Mast tube drain

I am toying with the idea of draining the mast tube into the keel trunk. This would shed a few grams as my mast tube always seems to be full. I am concerned that the drain would allow air to be sucked down and affect the lift of the fin. Has anyone tried this?

Why not a little thump-pump on the deck with the suction tube at the bottom of the mast tube? Weed-wackers engines use the little pump to prime the carburetter. My force5 had a suction-type cockpit drain, but the check ball fell out and never really worked anyway.

There are lots of ways to shave a few grams of weight besides the water in the mast tube, like lighter batteries, servos, the receiver, the rig. You could even cut holes in the deck and cover with lightweight patches.

remember that you will only be draining the difference in water levels between the mast tube and the draft of the boat. In some instances the difference with the skiff type deck, is only 15-20mm.
I don’t think you would ever get enough speed to draw a vacuum and suck air into the fin slipstream, without some sort of opening on the bottom of the hull.

That’s true. On my Force 5 there was a fairing for the cockpit drain under the hull, and a ball-type check valve to keep the water from coming back in. Is it worth saving a few grams of weight to add a few grams of plumbing and a small drain tube sticking out the bottom?

Since my mast tube actually touches the keel trunk it’s just a matter of drilling a hole between the two so it would weigh less (ever so slightly) than without the drain. My mast tube holds 35 grams of water, 15 of which is below the waterline. So in light winds(when the mast tube would normally be empty) I would be up 15 grams but when the wind was up and the mast tube would normally be full I would be down 20 grams(depending on how fast it drained). Given my sailing skills this would make absolutely no difference to any results but this hobby is all about being anal isn’t it? It was just a thought. I’ve met people that would kill for 20 grams.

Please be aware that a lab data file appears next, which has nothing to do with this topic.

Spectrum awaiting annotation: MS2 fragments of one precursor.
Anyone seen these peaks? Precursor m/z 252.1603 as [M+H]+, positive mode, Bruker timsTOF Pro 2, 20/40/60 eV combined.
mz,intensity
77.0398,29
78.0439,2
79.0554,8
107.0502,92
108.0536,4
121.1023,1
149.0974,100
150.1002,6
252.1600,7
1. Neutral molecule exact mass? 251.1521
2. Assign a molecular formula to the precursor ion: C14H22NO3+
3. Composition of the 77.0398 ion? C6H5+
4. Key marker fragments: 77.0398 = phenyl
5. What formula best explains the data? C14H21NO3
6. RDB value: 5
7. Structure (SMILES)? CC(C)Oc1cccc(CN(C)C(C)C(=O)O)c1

the hobby/sport is all about sailing. Some people build their own boat from scratch and some people buy a kit. Then you spend years learning to sail well. Then when you are a perfect sailor, you can start to worry about saving a few grams of weight.

Why is the water getting in the first place? Fixing a leak would be easier, and I really don’t think any sailor I know would worry about it, unless the boat was filling up with water

Hmmm, figure out a way to put a little flapper valve in there.

The mast tube is open at the top, it doesn’t get inside the hull. I have to drive 100 miles to sail with other people. So to fill the time in between trips I work on silly little things. A win is a win whether it’s by an inch or a mile.

You also said earlier"I don’t think you would ever get enough speed to draw a vacuum and suck air into the fin slipstream, without some sort of opening on the bottom of the hull."

I think that if you could pull the water past a flapper you could probably suck air into the slipstream. I just glued the deck on my latest boat so it’s too late for this one. I think I will try it on the next boat. It will be a small hole, easily filled if I see a trail of bubbles behind the boat.

Another thought. If I plugged the bottom of the mast that would displace some of the water in the tube.


Do not even attempt this…Some boats are designed to have any water that collect on deck to drain toward the mast tube…look at the Lintel, IOM. It is better to have any water that collects in the center of the boat. Holes to drain this are not a good idea. Just tilt the boat between heats or invert if you are concerned of any excess water in that tube…

Frank Vella
Lintel and ISIS IOM.


Perhaps a combination of plugging the mast foot coupled with a very close fitting mast tube would virtually eliminate any weight gain in the rough stuff? I should point out that I have no experience of mast tubes/keel stepped masts, so there could well be very good reasons why this won’t work!